Republican leaders in the Louisville Metro Council are headed to Frankfort this week to lobby state lawmakers on pension reform.
The city’s pension cost has more than doubled in the past decade to make up approximately 15 percent of the budget. In his State of the City address, Mayor Greg Fischer urged residents to call for their legislators to take action in this year’s session to change the system.
Republican Caucus Chairman Ken Fleming, R-7, and Vice-Chairman Jerry Miller, R-19, are scheduled to meet with Republican state Sen. Damon Thayer of Georgetown, who co-chaired a legislative task force on the state pension system.
Miller says rising pension costs are at critical stage and are extremely important for Louisville residents because of the potential impact on city services.
“If you’re in government you have to deal with pension cost because of it’s dramatic increase, which is really crowding out a lot of other things we’d like to do—social services and a variety of other things,” he says.
The Kentucky Retirement Systems is woefully underfunded and has only 44 percent of the funding to meet its future obligations to state and local government workers.
Beyond the agreement that officials need to do something to make state pensions solvent, Democrats and Republicans differ on how to adequately fund and reform the retirement system.
Majority Republicans in the Senate are likely to support a reform package that would require full funding of the retirement system, repeal annual cost-of living adjustments and create a more market-based pension plan for new hires.
At the same time, it remains unclear if House Democrats will back a bill without a dedicated revenue stream to pay annual retirement contributions, which could jump by more than $300 million in the first year of reforms. Some Democrats also are uncomfortable repealing benefit adjustments rather than just suspending them until more funds are available.
The mayor has not backed any specific plan for the General Assembly to adopt, but Miller and Fleming are urging 8 proposals that they want state lawmakers to enact, including a plan to make the system more transparent.
Currently, KRS does not release information regarding government employees’s pension even though their salaries are made public.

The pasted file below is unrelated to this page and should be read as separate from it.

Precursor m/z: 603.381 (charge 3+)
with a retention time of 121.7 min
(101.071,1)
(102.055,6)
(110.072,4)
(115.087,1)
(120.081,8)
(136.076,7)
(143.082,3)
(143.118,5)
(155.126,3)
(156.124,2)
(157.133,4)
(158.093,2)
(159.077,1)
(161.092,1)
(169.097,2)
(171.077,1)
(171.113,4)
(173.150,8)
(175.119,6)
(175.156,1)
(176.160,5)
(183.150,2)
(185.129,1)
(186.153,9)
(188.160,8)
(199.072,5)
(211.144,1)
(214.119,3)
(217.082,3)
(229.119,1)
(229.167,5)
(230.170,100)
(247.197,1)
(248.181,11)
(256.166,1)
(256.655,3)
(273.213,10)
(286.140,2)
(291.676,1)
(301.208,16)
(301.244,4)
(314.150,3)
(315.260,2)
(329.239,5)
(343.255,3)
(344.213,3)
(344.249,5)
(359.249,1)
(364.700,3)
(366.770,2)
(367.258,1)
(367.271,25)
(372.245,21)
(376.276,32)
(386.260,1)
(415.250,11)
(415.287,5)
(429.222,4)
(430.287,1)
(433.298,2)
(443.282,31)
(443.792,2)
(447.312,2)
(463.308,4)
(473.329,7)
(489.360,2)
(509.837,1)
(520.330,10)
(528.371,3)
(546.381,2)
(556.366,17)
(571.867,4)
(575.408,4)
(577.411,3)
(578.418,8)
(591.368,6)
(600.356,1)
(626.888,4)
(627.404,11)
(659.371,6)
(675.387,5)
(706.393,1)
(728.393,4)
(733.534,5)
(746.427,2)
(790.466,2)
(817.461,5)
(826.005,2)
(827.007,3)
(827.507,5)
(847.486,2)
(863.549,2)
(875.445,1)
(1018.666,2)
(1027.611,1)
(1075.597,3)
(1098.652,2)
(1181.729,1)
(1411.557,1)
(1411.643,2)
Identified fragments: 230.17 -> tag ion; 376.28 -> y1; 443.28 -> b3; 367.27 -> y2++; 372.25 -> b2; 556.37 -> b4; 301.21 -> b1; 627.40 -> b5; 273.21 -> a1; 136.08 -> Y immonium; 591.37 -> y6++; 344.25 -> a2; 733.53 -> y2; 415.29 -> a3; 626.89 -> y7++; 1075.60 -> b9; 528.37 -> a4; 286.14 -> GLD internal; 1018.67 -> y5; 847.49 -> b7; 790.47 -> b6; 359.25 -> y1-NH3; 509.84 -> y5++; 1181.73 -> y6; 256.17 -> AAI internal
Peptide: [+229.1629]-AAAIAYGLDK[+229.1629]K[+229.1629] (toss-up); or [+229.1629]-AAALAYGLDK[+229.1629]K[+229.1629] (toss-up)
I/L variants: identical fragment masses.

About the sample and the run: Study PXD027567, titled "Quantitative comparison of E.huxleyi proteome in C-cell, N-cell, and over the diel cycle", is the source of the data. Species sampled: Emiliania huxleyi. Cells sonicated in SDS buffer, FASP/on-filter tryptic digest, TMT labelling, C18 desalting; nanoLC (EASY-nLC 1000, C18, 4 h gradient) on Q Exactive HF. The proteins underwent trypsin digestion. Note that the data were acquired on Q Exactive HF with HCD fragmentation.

“You can find what the salary is for every person in Kentucky state government and Metro government by going online. Unfortunately, the way the Kentucky Retirement System interprets the state open records law they will not disclose what the benefits are,” says Miller. “That’s an assault on transparency.”
The east Louisville councilman says that the goal should be to move the retirement system for public employees closer to the plans of taxpayers working in the private sector.
From Miller’s office:
1. Do no harm, which is exactly what the issuance of Pension Obligation Bonds would cause.
Issuing POBs to address Unfunded Liabilities is akin to obtaining a second mortgage on one’s
house and investing the proceeds into the stock market in hopes of earning enough to be able to
pay the POB interest AND make payments on the first mortgage. It is a fool’s gamble.
2. Amend KRS 61.661 Member’s Account Confidentiality exempting persons from the provisions of
Kentucky’s Open Records Law KRS 171.410-171.740. Any participant of a KRS or KTRS retirement
plan who has ever held elective office should not enjoy this exemption. Any beneficiary whose
benefits from all KRS and KTRS plans total more than twice Kentucky’s Per Capita Income (2 x
$33,348 = $66,696) shall not enjoy this exemption from Transparency.
3. Suspend cost-of-living pension adjustments for beneficiaries until their respective pension
system is 80% funded. This is a less painful way to effectively decrease costs at a gradual rate,
which doesn’t have a significant immediate impact on beneficiaries.
4. For all current participants in non-hazardous retirement plans, increase their share of the
pension cost. (In 1985, employers paid 5.25% of salary, while the employee put in 4%, which
equates to 43% of their pension cost. Today, an employee hired prior to 2012 pays only 20%
of the cost of their pension.) Over a period of years, the contribution percentage for a non-
hazardous employee must be increased until it equals at least 33 1/3% of the cost. (e.g. if their
employer contributes 20%, the employee’s share would be 10% of payroll.) This should not
violate the theoretical “inviolable” contract, but would likely be tested in court.
5. Place all new non-hazardous duty employees, including Judges, Legislators and other Elected
Officials, into a “stacked hybrid” plan, which is a defined contribution retirement plan backed by
a lower-level defined benefit plan – somewhat like an annuity.
6. Reduce health care insurance costs by using consumer-directed plans. We cannot continue to
allow public employee retirees under 65 to have better health care benefits than the taxpayers.
7. For new employees who choose to retire prior to Medicare eligibility, or who have dependents
not covered by insurance or Medicare, allow such individuals to remain in their pre-retirement
health plans, provided they pay the full premium – similar to COBRA coverage. This will give
them the benefit of continued insurability and lower group rates.
8. Finally, allow participating groups in the CERS plan, which is much better funded than KERS and
other most KRS plans, to take its assets and liabilities into a completely separate entity that
would be run entirely by CERS member groups and their employees.